Nier Replicant’s Yoko Taro understands that life is a comedy. At least, that’s what I can surmise, based on the answers he gave to my interview questions. His answers suggest that, no matter how hard one tries to influence the world, that effort often devolves into the absurd. This Camusian sentimentality permeates his work, where he often makes rash narrative justifications just to link disparate threads, rather than just start fresh. He brushes off any deeper meta analysis by fans or critics as strained interpretation. I can only imagine his blasé expression as he answered my questions forwarded to him by Square Enix’s American PR team. 

Why did I trouble myself to interview a man who doesn’t want to be interviewed? It’s because I find his worlds to be some of the most bizarre, avant-garde and philosophically dense in gaming.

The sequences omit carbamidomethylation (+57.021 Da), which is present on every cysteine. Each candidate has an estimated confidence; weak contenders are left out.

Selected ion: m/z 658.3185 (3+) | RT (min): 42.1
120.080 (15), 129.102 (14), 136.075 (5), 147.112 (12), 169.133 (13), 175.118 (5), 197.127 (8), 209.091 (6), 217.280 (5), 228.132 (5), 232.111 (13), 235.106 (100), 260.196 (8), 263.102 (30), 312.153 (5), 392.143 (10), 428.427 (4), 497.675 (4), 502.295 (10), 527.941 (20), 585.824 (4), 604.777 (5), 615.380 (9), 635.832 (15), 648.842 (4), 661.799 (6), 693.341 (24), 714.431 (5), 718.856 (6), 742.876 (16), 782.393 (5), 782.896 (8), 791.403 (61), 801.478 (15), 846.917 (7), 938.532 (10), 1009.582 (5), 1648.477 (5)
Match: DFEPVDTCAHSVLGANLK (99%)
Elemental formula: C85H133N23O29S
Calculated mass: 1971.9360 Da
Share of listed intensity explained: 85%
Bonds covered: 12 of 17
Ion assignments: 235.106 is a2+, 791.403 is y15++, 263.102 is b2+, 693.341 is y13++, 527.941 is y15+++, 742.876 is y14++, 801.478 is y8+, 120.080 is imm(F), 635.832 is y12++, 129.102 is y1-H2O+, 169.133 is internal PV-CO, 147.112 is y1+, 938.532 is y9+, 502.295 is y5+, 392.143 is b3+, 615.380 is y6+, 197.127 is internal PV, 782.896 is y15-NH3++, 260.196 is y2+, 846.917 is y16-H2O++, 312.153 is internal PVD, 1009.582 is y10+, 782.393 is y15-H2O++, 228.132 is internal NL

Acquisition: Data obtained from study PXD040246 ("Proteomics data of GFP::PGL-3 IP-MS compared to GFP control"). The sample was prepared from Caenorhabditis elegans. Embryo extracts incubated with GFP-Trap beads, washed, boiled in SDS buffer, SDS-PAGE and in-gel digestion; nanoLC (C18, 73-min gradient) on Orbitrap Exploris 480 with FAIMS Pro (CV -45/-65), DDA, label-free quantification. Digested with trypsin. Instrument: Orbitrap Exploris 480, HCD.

Last week (April 23) saw the release of Nier Replicant ver. 1.22474487139… It’s a “version upgrade” — not a remake or remaster — of his 2010 title, which initially debuted to middling reviews and less-than-stellar sales. Our review was decidedly more positive, and the new version of the game currently sits at an 83 on Metacritic. Its sequel, 2017’s Nier: Automata, completely flipped Yoko Taro’s fortunes, becoming a critical darling and a commercial success.

Nier Replicant ver. 1.22474487139… (Image credit: Square Enix)

The Nier series is a mish-mash of genres, with outstanding action gameplay and an enthralling score. Automata’s subversive narrative served as a fascinating critique of the meaning of God, our own existence, and the issues and causes we fight for. Its on-the-nose callbacks to the giants of philosophy may have been heavy-handed, but its world was rich in mystery and lore. It’s one of those games that’s so drenched in ingenuity that it quite literally obfuscates your own understanding.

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